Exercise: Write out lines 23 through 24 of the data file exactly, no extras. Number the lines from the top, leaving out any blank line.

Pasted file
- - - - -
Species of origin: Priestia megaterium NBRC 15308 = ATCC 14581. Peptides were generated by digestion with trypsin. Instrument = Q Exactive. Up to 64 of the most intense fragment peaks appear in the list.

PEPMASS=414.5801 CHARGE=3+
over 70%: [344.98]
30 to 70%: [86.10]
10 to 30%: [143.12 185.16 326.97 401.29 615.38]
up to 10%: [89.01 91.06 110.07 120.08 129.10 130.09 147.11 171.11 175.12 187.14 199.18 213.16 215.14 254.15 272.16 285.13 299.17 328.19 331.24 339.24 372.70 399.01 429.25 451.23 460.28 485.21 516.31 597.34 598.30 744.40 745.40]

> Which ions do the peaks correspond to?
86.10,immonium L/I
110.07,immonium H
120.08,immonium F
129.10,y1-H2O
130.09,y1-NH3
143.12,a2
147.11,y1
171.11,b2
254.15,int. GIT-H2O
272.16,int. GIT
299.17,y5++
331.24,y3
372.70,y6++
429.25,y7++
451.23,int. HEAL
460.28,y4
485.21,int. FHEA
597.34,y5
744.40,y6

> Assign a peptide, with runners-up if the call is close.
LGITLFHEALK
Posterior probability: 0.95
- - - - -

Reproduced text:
460.28,y4
485.21,int. FHEA